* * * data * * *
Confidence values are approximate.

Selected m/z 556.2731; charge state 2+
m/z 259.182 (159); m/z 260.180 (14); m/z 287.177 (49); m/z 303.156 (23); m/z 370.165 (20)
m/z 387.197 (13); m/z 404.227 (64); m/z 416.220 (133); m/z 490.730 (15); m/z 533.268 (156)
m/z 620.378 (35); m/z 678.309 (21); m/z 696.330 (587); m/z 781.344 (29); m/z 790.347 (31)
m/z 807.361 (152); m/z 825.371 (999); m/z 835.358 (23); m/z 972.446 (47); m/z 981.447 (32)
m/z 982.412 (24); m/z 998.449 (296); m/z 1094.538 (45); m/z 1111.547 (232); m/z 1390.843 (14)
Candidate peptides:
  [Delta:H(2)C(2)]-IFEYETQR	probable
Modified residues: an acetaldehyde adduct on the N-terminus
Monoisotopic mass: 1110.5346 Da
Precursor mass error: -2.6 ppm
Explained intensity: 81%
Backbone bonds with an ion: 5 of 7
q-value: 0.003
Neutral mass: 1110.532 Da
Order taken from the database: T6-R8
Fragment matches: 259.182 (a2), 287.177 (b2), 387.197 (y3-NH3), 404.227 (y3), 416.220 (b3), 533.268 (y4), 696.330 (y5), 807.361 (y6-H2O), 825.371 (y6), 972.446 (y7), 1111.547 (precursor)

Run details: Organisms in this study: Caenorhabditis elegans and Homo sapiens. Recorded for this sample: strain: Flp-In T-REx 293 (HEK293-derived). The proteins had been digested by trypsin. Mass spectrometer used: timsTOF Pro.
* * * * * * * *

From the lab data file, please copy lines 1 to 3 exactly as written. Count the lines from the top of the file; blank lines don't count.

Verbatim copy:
Confidence values are approximate.

Selected m/z 556.2731; charge state 2+
m/z 259.182 (159); m/z 260.180 (14); m/z 287.177 (49); m/z 303.156 (23); m/z 370.165 (20)